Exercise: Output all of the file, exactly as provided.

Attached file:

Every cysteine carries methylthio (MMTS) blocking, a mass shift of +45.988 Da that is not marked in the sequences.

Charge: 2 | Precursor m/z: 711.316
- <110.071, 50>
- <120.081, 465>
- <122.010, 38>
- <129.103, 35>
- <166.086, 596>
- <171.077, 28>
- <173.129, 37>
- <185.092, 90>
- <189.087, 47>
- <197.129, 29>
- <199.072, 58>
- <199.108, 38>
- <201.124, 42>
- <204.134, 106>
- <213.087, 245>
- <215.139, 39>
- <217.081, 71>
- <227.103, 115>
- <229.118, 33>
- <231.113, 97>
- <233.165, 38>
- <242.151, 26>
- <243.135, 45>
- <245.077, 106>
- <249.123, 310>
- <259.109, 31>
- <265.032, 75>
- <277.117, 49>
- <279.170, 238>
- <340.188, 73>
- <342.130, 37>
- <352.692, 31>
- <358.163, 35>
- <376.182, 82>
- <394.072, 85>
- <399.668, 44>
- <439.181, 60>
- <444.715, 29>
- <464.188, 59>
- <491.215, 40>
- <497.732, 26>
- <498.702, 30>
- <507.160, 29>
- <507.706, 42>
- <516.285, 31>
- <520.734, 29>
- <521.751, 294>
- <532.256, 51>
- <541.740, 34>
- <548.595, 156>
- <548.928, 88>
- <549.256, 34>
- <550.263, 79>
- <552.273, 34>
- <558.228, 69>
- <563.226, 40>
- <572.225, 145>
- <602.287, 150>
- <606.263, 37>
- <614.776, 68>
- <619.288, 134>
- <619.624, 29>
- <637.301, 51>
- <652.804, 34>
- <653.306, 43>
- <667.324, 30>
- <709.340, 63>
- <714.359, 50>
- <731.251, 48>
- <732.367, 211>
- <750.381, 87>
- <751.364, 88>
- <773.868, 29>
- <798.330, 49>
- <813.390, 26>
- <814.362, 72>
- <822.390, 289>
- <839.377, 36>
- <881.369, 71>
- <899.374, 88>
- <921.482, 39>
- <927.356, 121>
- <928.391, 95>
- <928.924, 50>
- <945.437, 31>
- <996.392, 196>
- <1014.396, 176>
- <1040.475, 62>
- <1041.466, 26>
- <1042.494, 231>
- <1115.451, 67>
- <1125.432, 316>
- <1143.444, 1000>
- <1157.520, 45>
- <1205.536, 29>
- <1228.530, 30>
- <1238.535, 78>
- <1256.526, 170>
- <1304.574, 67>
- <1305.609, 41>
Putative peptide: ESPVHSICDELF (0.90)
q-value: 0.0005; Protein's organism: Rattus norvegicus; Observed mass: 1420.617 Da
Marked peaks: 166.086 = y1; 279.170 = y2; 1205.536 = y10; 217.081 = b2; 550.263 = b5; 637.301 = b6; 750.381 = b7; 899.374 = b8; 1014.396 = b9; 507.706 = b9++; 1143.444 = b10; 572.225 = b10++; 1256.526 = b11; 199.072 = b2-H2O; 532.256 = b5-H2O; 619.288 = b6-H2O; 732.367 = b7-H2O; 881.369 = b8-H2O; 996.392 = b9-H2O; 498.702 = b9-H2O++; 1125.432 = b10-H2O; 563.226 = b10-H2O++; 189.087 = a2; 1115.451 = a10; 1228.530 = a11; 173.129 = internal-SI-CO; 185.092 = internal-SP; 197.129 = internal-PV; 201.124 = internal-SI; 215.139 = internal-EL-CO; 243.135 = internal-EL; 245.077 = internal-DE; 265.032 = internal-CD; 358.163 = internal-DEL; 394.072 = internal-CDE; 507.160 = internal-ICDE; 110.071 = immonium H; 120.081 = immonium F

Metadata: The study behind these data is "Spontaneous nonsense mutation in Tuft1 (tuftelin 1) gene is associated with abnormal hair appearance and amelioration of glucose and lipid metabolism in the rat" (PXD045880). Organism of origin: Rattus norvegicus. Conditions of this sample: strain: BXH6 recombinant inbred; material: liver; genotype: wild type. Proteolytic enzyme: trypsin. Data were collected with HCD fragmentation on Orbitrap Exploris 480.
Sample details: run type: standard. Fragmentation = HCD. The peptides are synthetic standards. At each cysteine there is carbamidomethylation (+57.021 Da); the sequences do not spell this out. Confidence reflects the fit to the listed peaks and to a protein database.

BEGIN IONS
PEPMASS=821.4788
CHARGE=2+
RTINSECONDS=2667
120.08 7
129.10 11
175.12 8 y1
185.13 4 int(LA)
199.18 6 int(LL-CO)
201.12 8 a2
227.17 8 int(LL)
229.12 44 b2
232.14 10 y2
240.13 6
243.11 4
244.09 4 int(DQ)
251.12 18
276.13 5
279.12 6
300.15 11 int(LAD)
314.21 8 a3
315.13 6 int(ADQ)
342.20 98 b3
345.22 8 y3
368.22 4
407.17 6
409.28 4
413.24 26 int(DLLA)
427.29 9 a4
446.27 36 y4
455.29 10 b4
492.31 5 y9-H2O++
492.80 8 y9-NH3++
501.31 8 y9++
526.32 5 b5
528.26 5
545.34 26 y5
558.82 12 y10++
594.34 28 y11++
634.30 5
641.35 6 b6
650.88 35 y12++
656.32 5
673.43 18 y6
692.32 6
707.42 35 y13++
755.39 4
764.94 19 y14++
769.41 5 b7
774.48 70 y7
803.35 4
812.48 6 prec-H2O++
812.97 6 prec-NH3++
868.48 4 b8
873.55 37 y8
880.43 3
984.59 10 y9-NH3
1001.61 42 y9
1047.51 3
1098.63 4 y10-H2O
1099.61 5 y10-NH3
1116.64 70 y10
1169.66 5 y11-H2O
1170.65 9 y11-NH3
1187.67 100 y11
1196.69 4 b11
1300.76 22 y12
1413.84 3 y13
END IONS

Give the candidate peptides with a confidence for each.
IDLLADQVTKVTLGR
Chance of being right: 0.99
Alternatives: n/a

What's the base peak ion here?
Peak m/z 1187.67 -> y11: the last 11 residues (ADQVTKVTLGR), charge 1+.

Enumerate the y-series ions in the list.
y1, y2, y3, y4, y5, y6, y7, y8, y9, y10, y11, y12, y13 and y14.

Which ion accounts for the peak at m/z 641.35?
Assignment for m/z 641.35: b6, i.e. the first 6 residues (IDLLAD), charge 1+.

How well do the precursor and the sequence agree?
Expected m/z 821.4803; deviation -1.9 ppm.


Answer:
Every cysteine carries methylthio (MMTS) blocking, a mass shift of +45.988 Da that is not marked in the sequences.

Charge: 2 | Precursor m/z: 711.316
- <110.071, 50>
- <120.081, 465>
- <122.010, 38>
- <129.103, 35>
- <166.086, 596>
- <171.077, 28>
- <173.129, 37>
- <185.092, 90>
- <189.087, 47>
- <197.129, 29>
- <199.072, 58>
- <199.108, 38>
- <201.124, 42>
- <204.134, 106>
- <213.087, 245>
- <215.139, 39>
- <217.081, 71>
- <227.103, 115>
- <229.118, 33>
- <231.113, 97>
- <233.165, 38>
- <242.151, 26>
- <243.135, 45>
- <245.077, 106>
- <249.123, 310>
- <259.109, 31>
- <265.032, 75>
- <277.117, 49>
- <279.170, 238>
- <340.188, 73>
- <342.130, 37>
- <352.692, 31>
- <358.163, 35>
- <376.182, 82>
- <394.072, 85>
- <399.668, 44>
- <439.181, 60>
- <444.715, 29>
- <464.188, 59>
- <491.215, 40>
- <497.732, 26>
- <498.702, 30>
- <507.160, 29>
- <507.706, 42>
- <516.285, 31>
- <520.734, 29>
- <521.751, 294>
- <532.256, 51>
- <541.740, 34>
- <548.595, 156>
- <548.928, 88>
- <549.256, 34>
- <550.263, 79>
- <552.273, 34>
- <558.228, 69>
- <563.226, 40>
- <572.225, 145>
- <602.287, 150>
- <606.263, 37>
- <614.776, 68>
- <619.288, 134>
- <619.624, 29>
- <637.301, 51>
- <652.804, 34>
- <653.306, 43>
- <667.324, 30>
- <709.340, 63>
- <714.359, 50>
- <731.251, 48>
- <732.367, 211>
- <750.381, 87>
- <751.364, 88>
- <773.868, 29>
- <798.330, 49>
- <813.390, 26>
- <814.362, 72>
- <822.390, 289>
- <839.377, 36>
- <881.369, 71>
- <899.374, 88>
- <921.482, 39>
- <927.356, 121>
- <928.391, 95>
- <928.924, 50>
- <945.437, 31>
- <996.392, 196>
- <1014.396, 176>
- <1040.475, 62>
- <1041.466, 26>
- <1042.494, 231>
- <1115.451, 67>
- <1125.432, 316>
- <1143.444, 1000>
- <1157.520, 45>
- <1205.536, 29>
- <1228.530, 30>
- <1238.535, 78>
- <1256.526, 170>
- <1304.574, 67>
- <1305.609, 41>
Putative peptide: ESPVHSICDELF (0.90)
q-value: 0.0005; Protein's organism: Rattus norvegicus; Observed mass: 1420.617 Da
Marked peaks: 166.086 = y1; 279.170 = y2; 1205.536 = y10; 217.081 = b2; 550.263 = b5; 637.301 = b6; 750.381 = b7; 899.374 = b8; 1014.396 = b9; 507.706 = b9++; 1143.444 = b10; 572.225 = b10++; 1256.526 = b11; 199.072 = b2-H2O; 532.256 = b5-H2O; 619.288 = b6-H2O; 732.367 = b7-H2O; 881.369 = b8-H2O; 996.392 = b9-H2O; 498.702 = b9-H2O++; 1125.432 = b10-H2O; 563.226 = b10-H2O++; 189.087 = a2; 1115.451 = a10; 1228.530 = a11; 173.129 = internal-SI-CO; 185.092 = internal-SP; 197.129 = internal-PV; 201.124 = internal-SI; 215.139 = internal-EL-CO; 243.135 = internal-EL; 245.077 = internal-DE; 265.032 = internal-CD; 358.163 = internal-DEL; 394.072 = internal-CDE; 507.160 = internal-ICDE; 110.071 = immonium H; 120.081 = immonium F

Metadata: The study behind these data is "Spontaneous nonsense mutation in Tuft1 (tuftelin 1) gene is associated with abnormal hair appearance and amelioration of glucose and lipid metabolism in the rat" (PXD045880). Organism of origin: Rattus norvegicus. Conditions of this sample: strain: BXH6 recombinant inbred; material: liver; genotype: wild type. Proteolytic enzyme: trypsin. Data were collected with HCD fragmentation on Orbitrap Exploris 480.
Sample details: run type: standard. Fragmentation = HCD. The peptides are synthetic standards. At each cysteine there is carbamidomethylation (+57.021 Da); the sequences do not spell this out. Confidence reflects the fit to the listed peaks and to a protein database.

BEGIN IONS
PEPMASS=821.4788
CHARGE=2+
RTINSECONDS=2667
120.08 7
129.10 11
175.12 8 y1
185.13 4 int(LA)
199.18 6 int(LL-CO)
201.12 8 a2
227.17 8 int(LL)
229.12 44 b2
232.14 10 y2
240.13 6
243.11 4
244.09 4 int(DQ)
251.12 18
276.13 5
279.12 6
300.15 11 int(LAD)
314.21 8 a3
315.13 6 int(ADQ)
342.20 98 b3
345.22 8 y3
368.22 4
407.17 6
409.28 4
413.24 26 int(DLLA)
427.29 9 a4
446.27 36 y4
455.29 10 b4
492.31 5 y9-H2O++
492.80 8 y9-NH3++
501.31 8 y9++
526.32 5 b5
528.26 5
545.34 26 y5
558.82 12 y10++
594.34 28 y11++
634.30 5
641.35 6 b6
650.88 35 y12++
656.32 5
673.43 18 y6
692.32 6
707.42 35 y13++
755.39 4
764.94 19 y14++
769.41 5 b7
774.48 70 y7
803.35 4
812.48 6 prec-H2O++
812.97 6 prec-NH3++
868.48 4 b8
873.55 37 y8
880.43 3
984.59 10 y9-NH3
1001.61 42 y9
1047.51 3
1098.63 4 y10-H2O
1099.61 5 y10-NH3
1116.64 70 y10
1169.66 5 y11-H2O
1170.65 9 y11-NH3
1187.67 100 y11
1196.69 4 b11
1300.76 22 y12
1413.84 3 y13
END IONS

Give the candidate peptides with a confidence for each.
IDLLADQVTKVTLGR
Chance of being right: 0.99
Alternatives: n/a

What's the base peak ion here?
Peak m/z 1187.67 -> y11: the last 11 residues (ADQVTKVTLGR), charge 1+.

Enumerate the y-series ions in the list.
y1, y2, y3, y4, y5, y6, y7, y8, y9, y10, y11, y12, y13 and y14.

Which ion accounts for the peak at m/z 641.35?
Assignment for m/z 641.35: b6, i.e. the first 6 residues (IDLLAD), charge 1+.

How well do the precursor and the sequence agree?
Expected m/z 821.4803; deviation -1.9 ppm.